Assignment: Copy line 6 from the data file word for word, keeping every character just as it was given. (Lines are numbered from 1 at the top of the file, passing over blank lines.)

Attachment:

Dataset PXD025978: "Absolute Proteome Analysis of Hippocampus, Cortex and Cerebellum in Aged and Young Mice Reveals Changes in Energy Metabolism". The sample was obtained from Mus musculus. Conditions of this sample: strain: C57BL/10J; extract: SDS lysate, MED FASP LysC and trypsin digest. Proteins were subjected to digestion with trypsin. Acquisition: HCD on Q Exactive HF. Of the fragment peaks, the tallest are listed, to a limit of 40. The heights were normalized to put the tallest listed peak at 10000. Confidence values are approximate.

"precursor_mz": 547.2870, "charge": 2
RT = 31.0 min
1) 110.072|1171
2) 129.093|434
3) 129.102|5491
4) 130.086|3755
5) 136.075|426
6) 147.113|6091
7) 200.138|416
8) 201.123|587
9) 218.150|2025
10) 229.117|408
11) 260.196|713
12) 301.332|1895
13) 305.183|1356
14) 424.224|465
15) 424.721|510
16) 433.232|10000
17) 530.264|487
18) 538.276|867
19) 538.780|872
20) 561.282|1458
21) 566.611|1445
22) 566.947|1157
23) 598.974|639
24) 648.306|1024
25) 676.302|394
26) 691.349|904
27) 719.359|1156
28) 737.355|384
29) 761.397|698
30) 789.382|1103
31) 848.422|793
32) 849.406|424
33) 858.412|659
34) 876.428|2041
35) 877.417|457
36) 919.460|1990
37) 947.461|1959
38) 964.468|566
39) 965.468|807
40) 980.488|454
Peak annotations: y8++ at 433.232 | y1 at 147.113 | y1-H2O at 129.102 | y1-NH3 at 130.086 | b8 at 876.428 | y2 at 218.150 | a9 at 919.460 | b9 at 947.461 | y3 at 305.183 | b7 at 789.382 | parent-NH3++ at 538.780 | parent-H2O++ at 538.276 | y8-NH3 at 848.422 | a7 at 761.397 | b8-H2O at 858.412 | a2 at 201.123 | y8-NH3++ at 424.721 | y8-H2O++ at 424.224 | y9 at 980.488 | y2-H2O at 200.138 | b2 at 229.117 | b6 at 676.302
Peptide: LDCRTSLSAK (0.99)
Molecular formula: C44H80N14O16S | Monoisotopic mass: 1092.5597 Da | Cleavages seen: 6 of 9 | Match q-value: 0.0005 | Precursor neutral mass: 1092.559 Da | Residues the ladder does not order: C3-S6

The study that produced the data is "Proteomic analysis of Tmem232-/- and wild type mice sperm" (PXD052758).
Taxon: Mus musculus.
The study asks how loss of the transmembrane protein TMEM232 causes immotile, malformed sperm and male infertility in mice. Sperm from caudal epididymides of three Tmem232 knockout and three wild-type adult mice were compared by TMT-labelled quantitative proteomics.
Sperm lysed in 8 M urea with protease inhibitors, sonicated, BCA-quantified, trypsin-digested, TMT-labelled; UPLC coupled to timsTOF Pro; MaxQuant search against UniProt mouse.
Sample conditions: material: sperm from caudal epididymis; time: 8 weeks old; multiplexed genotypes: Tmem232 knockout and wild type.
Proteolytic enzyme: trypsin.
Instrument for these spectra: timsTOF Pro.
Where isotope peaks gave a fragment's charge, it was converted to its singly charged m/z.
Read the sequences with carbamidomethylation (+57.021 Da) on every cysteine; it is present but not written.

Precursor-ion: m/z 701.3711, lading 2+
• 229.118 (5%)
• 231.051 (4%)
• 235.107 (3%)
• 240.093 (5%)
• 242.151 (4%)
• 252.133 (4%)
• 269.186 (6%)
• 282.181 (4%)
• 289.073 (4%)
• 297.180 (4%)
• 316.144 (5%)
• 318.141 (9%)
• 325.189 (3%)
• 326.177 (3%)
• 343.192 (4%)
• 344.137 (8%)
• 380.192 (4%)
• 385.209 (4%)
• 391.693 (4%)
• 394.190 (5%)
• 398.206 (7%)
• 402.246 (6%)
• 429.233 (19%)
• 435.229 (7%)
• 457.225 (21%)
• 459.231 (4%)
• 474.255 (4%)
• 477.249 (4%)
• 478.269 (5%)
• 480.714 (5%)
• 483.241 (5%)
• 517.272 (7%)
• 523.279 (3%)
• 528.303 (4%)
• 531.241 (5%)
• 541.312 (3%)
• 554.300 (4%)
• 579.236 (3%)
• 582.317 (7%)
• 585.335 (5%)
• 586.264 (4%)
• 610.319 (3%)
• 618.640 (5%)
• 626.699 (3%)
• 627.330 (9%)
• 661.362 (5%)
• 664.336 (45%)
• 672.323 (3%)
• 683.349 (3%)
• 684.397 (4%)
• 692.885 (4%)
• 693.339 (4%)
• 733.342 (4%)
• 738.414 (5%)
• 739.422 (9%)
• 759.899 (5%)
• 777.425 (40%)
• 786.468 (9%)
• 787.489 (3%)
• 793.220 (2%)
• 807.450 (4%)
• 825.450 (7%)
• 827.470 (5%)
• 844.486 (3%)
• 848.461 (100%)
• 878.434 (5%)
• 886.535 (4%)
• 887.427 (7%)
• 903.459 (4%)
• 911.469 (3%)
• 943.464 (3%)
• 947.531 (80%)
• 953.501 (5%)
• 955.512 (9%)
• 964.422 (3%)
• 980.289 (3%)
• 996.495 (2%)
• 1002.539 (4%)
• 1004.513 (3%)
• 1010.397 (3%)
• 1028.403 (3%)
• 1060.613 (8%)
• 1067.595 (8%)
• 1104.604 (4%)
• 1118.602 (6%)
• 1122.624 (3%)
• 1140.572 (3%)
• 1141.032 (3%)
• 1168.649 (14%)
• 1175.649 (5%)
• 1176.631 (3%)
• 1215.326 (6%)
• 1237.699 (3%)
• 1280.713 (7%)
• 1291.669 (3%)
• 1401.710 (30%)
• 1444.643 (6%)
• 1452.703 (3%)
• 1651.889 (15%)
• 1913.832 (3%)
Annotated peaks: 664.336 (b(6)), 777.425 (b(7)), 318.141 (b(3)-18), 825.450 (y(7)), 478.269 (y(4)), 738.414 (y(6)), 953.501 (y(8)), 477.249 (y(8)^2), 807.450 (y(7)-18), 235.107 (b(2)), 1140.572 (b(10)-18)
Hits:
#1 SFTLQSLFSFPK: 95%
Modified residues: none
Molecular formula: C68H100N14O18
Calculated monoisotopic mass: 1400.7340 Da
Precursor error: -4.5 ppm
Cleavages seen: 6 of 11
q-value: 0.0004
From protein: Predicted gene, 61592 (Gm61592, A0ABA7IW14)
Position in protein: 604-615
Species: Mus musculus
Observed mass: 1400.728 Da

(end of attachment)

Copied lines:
3) 129.102|5491